After returning from a Victorian racecourse and thoroughbred sales visit with WA Hall of Fame Inductee George Towton, Albert Cockram at the age of 25, was inspired to get involved in racing and leased a 431 acre parcel of “mosquito ridden” land at Burswood Island.
After commencing un-registered race meetings, he later bought the land for ₤25,000 which soon after became known as Belmont Park and Goodwood racecourses. Whilst negotiations by the Western Australian Turf Club to purchase Belmont Park in 1920 failed, it was only after Cockram’s death in 1943 that the sale negotiations were re-opened with the administrators of his Estate and the purchase completed under the WATC Chairmanship of W J Winterbottom.
Belmont Park was sold for ₤21,000, much lower than Cockram’s initial asking price of ₤75,000.
Whilst Cockram enjoyed success for many years as an owner, he continued to invest in quality thoroughbred stock purchasing both stallions and mares from UK and Europe.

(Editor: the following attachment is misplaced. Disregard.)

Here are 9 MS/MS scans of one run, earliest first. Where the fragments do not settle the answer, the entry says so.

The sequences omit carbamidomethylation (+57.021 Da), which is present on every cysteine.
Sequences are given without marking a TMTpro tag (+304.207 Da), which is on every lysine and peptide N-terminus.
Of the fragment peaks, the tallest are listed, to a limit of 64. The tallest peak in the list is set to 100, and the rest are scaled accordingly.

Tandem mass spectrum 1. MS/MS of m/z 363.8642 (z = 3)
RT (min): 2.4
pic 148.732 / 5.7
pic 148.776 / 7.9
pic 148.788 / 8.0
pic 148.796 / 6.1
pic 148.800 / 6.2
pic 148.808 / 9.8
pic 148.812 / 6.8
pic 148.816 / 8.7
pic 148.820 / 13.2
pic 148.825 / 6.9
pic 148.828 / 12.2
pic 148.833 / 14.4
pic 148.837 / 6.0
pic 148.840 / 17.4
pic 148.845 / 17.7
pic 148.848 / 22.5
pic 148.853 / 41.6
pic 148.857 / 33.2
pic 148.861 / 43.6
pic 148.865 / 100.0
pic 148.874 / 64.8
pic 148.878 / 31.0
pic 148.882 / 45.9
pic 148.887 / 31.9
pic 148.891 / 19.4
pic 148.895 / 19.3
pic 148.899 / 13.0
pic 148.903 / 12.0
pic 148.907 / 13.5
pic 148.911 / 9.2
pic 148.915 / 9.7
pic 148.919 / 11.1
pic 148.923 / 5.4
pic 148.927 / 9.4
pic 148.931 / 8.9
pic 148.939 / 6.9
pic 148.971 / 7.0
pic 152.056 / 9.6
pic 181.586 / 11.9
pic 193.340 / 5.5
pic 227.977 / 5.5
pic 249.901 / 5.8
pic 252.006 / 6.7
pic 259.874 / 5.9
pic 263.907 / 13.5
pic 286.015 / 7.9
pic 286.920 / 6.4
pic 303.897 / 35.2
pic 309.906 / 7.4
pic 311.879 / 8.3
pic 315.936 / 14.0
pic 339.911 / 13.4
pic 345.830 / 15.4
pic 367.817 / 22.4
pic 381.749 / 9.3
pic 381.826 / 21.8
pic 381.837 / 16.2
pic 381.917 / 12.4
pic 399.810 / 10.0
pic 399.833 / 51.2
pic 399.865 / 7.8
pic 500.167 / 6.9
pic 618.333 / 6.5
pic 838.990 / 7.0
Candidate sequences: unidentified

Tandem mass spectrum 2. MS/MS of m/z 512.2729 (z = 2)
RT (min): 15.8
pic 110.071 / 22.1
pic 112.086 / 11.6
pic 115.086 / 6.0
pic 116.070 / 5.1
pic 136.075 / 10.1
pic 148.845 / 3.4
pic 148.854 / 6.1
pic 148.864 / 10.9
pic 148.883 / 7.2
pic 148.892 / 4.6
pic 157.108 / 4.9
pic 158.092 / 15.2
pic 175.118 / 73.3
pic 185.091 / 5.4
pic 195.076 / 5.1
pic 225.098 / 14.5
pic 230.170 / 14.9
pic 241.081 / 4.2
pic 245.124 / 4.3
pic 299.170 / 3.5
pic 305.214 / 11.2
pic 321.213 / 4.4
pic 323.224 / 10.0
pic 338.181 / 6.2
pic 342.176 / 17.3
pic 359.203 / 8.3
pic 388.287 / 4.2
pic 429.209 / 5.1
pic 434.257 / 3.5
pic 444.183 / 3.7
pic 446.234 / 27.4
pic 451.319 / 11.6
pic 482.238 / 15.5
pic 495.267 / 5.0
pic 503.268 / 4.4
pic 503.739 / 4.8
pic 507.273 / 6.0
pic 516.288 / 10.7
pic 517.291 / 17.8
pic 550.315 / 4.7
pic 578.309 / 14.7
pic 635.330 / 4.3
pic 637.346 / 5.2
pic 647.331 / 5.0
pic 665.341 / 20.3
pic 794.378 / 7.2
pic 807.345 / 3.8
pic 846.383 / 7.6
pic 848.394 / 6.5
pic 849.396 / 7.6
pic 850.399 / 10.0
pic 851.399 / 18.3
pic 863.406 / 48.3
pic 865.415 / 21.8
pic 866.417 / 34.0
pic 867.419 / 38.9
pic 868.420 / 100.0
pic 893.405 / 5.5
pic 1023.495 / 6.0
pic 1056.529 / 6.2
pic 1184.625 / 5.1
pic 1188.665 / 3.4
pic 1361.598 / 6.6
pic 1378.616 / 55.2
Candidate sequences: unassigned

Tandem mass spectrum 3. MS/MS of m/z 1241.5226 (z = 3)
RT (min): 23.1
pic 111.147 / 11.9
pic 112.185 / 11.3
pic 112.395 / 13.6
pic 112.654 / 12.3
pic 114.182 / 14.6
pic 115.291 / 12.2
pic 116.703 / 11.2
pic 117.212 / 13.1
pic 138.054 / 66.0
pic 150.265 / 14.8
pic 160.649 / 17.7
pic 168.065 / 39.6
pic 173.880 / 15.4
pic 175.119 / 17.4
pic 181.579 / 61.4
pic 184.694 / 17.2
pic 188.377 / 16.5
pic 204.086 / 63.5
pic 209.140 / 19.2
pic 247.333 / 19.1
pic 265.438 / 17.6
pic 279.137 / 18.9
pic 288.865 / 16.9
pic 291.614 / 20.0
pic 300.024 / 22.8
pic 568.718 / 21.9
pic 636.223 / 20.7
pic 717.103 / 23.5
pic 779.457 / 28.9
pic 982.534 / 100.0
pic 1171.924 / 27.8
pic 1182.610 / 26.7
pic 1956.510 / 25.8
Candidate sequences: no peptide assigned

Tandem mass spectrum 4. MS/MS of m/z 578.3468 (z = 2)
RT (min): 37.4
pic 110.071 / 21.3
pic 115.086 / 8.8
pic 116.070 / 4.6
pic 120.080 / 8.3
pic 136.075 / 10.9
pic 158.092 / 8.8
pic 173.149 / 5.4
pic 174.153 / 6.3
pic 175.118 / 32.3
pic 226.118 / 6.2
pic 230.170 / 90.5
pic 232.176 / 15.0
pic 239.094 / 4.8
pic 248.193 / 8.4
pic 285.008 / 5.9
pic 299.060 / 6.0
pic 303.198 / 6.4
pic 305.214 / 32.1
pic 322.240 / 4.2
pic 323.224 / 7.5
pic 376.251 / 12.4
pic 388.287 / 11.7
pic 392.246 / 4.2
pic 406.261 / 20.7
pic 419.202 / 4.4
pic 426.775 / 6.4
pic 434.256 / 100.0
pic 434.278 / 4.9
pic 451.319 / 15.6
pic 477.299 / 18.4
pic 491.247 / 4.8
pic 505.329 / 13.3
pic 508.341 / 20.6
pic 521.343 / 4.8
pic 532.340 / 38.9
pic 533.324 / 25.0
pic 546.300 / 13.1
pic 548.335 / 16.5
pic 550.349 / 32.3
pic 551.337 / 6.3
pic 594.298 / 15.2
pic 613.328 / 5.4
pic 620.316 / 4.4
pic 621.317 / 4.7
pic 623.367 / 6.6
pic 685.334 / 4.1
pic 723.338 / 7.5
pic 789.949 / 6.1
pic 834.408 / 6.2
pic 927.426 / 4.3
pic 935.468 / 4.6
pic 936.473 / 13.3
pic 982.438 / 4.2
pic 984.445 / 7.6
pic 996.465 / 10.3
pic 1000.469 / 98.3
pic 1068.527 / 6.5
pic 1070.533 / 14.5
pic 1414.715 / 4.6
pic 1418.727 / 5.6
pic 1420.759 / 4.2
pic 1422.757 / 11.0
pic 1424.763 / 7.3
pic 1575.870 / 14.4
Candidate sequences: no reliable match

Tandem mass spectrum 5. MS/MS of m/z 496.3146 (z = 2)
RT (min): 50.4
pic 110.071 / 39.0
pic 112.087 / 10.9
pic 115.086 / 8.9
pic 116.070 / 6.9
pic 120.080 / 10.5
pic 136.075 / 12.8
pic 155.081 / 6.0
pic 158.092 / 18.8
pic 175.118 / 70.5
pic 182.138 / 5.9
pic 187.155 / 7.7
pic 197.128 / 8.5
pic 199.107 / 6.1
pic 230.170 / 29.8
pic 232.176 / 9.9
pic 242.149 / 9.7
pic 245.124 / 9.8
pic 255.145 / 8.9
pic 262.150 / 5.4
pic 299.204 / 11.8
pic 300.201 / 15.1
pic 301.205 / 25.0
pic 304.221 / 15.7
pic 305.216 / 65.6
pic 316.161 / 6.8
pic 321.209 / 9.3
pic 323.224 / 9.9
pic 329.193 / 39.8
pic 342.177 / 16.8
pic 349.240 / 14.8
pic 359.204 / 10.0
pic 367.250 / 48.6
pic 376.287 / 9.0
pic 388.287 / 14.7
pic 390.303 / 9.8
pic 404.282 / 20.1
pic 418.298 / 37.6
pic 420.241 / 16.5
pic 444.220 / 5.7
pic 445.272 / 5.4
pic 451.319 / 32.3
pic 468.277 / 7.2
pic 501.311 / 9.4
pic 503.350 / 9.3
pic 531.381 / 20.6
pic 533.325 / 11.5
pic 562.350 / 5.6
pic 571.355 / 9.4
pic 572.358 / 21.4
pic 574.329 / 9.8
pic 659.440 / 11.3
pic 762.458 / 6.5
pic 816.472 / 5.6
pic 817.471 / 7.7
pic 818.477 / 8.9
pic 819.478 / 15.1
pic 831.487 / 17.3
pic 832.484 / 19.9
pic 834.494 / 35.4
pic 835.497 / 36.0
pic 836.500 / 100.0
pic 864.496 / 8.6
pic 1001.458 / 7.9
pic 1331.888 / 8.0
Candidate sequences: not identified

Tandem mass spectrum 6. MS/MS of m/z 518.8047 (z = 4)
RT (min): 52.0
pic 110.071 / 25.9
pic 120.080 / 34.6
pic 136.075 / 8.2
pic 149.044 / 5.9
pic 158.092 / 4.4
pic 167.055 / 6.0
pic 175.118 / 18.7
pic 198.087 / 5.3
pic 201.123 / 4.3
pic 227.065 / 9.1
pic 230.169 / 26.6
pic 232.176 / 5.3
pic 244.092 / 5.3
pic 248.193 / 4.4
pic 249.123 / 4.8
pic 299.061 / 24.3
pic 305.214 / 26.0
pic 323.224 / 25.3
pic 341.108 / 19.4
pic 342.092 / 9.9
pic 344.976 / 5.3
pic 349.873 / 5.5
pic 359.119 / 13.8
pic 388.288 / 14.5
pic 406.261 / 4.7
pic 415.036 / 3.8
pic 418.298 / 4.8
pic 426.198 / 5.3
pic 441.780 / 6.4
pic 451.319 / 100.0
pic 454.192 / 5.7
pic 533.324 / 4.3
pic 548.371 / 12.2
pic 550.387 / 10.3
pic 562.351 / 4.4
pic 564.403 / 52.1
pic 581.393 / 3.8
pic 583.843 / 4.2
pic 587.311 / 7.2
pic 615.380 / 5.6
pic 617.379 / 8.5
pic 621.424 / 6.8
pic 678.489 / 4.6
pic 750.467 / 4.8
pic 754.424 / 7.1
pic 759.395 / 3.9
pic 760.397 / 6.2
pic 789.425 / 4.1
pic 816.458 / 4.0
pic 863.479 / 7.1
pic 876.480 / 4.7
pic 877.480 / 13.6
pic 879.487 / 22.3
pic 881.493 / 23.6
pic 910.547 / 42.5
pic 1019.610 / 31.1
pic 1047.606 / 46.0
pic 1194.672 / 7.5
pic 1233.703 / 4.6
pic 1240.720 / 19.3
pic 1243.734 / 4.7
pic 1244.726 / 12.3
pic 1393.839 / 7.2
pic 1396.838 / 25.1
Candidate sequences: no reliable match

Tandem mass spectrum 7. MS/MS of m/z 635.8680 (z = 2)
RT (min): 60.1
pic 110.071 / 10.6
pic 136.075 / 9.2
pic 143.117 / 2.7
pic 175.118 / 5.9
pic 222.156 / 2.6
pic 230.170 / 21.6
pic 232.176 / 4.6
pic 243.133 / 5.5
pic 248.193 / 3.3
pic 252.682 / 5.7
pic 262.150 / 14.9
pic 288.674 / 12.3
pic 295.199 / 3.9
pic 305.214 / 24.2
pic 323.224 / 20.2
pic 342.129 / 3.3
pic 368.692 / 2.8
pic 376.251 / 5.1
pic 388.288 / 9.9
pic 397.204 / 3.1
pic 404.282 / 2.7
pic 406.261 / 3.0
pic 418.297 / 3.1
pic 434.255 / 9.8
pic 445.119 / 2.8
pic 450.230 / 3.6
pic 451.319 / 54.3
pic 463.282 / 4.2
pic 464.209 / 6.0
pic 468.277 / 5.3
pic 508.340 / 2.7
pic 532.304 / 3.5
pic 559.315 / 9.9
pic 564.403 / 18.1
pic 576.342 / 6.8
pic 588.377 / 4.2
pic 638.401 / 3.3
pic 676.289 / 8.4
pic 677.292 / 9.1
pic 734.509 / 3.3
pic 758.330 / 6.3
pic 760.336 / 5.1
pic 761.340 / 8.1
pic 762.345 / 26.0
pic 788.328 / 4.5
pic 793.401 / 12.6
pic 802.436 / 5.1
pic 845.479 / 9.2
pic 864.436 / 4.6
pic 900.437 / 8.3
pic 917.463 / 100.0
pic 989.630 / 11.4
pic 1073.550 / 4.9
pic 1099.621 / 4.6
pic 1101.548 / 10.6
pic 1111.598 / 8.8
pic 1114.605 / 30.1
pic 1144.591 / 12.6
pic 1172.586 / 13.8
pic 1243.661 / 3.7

He was a pioneer in the development of the fledgling WA breeding industry and acknowledged throughout the nation as reported by The Sydney Morning Herald in 1920 as “unquestionably one of the best judges of stock in the Commonwealth”. Cockram’s stallions Sansofine and Camelhair sired many feature race winners, with Cockram also instrumental in the purchase of Australian and WA Hall of Fame Inductee Eurythmic for owner Sir Ernest Lee Steere.
Albert Cockram was also an inaugural member of the Western Australian Trotting Association Committee during its formative years after 1910, presumably important to the fledgling body as the first two years of trotting were held at Belmont Park.